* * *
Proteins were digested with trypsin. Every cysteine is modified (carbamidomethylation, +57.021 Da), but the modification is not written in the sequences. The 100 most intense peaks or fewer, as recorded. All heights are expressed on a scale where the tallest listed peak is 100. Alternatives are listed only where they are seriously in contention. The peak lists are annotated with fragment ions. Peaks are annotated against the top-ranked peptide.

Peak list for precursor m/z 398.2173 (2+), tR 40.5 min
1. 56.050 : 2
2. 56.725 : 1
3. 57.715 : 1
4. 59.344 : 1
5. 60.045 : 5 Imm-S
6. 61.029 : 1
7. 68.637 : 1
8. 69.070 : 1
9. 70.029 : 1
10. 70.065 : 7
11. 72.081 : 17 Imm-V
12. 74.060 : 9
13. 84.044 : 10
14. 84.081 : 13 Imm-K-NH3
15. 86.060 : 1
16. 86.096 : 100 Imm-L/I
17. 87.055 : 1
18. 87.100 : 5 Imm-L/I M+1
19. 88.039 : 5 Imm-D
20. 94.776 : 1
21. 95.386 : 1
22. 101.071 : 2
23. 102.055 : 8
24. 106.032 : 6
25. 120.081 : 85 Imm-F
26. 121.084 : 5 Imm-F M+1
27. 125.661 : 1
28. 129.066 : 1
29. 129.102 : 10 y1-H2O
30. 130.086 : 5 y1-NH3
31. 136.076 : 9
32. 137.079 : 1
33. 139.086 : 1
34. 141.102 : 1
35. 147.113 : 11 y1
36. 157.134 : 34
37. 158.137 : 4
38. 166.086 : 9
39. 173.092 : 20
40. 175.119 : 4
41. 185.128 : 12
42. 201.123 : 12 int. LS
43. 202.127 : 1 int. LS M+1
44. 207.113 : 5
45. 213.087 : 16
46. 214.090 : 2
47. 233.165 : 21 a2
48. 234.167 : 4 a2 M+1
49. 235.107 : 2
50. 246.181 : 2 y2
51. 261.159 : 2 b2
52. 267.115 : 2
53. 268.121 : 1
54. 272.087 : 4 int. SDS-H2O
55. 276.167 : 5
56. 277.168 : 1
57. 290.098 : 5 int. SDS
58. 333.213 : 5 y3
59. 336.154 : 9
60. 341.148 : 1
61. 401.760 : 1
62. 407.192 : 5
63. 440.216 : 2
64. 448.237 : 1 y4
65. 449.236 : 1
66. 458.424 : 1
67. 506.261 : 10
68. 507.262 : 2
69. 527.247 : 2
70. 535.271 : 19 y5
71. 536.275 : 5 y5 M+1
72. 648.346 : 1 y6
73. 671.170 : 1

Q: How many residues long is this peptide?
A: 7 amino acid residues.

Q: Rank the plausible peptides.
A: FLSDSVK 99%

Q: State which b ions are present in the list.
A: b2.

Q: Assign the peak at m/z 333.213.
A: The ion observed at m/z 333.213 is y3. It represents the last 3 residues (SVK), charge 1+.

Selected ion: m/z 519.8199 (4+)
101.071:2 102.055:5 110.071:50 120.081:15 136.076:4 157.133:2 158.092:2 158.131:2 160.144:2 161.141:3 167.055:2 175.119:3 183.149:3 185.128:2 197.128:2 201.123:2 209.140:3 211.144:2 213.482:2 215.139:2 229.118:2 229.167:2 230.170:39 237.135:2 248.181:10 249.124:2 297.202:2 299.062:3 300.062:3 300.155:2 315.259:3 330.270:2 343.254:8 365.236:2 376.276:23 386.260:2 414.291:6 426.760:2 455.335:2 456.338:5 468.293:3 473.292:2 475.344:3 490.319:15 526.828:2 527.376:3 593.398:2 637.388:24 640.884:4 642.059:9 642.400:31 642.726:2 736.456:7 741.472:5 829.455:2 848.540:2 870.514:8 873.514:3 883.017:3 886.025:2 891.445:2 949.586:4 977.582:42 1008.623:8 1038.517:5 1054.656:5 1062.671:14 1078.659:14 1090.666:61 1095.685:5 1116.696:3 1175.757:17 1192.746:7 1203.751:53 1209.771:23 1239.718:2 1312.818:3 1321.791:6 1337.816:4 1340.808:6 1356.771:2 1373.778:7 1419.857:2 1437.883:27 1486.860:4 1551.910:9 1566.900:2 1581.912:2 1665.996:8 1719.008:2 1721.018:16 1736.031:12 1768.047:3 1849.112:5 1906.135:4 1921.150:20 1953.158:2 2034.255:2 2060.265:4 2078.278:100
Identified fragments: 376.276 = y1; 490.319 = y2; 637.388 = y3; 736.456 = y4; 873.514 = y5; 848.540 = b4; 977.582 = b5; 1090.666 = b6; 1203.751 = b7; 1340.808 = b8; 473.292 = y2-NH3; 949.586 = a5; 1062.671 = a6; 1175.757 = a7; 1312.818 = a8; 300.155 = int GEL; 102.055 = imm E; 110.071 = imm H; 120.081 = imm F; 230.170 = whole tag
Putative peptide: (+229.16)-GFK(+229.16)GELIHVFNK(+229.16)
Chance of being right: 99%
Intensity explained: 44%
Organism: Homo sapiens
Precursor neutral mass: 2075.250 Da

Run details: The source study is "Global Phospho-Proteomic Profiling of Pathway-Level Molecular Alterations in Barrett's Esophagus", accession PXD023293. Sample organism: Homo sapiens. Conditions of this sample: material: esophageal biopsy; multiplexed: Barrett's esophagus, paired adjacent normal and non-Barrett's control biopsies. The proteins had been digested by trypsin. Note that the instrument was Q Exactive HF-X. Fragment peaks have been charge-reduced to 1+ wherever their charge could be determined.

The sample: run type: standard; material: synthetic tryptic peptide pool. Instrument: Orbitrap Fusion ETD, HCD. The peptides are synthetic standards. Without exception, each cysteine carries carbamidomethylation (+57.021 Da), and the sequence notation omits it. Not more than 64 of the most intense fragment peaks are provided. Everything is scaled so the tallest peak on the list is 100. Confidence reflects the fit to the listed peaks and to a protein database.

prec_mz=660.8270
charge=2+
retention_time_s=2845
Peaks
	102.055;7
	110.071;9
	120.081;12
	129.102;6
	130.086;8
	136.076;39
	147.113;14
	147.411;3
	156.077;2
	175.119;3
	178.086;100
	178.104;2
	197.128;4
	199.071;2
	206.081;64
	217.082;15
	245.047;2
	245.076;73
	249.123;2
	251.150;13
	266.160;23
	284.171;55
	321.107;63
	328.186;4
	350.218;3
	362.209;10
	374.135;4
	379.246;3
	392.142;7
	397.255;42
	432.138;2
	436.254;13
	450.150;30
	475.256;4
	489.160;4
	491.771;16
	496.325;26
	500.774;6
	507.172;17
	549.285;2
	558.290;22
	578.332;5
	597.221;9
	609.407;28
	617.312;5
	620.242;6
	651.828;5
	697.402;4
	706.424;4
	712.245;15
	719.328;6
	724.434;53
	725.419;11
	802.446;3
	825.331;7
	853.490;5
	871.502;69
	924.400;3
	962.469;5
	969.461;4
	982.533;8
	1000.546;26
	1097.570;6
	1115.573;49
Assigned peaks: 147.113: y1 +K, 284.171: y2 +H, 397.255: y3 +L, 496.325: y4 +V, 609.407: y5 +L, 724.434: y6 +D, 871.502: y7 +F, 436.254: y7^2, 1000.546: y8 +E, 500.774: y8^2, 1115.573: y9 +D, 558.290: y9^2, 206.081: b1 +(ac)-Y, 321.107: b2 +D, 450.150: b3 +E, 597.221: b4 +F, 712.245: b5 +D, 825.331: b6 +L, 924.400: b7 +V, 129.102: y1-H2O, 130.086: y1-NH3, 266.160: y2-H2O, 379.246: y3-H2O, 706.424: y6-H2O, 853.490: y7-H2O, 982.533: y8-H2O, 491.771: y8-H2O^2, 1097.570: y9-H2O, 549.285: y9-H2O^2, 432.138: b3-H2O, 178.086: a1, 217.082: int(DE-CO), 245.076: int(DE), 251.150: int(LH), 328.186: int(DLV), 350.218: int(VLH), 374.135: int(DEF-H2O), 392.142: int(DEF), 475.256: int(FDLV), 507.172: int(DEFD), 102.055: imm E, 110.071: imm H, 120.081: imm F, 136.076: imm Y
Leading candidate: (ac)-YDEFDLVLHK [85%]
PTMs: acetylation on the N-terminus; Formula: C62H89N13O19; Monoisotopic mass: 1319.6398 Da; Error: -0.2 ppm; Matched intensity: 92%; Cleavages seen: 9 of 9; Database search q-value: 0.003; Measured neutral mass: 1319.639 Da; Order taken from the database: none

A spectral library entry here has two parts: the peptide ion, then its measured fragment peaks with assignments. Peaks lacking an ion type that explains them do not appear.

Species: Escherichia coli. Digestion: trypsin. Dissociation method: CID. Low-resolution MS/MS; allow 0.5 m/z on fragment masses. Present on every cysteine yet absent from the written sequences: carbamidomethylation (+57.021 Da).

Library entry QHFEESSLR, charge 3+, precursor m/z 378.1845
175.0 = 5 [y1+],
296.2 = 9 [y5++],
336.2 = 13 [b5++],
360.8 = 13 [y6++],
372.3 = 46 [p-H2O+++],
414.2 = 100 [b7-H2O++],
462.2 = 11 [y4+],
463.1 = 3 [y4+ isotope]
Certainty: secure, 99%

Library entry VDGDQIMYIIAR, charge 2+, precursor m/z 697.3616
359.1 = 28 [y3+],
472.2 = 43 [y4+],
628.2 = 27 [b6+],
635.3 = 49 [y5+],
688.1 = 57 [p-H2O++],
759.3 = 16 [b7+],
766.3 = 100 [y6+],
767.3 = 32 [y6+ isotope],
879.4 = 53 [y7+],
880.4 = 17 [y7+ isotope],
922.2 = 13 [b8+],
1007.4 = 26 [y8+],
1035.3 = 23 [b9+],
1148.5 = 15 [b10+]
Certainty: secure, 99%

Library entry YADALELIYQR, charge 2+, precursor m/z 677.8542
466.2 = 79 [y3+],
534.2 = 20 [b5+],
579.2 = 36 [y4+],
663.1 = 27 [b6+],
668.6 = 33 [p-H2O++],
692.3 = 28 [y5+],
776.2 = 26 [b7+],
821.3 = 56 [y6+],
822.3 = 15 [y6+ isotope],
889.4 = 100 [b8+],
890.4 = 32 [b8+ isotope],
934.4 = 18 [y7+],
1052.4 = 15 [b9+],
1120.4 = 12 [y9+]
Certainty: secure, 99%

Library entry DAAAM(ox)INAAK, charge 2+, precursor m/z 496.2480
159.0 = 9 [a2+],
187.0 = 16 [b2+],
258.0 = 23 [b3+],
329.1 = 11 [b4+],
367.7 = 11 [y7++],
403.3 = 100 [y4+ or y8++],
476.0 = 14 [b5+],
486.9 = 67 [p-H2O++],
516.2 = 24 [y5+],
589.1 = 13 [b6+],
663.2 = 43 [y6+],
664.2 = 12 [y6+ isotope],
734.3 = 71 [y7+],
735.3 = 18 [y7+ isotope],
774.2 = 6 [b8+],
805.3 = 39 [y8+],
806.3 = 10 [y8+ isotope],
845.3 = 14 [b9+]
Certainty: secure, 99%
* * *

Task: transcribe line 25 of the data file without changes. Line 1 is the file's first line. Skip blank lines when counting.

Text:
23. 102.055 : 8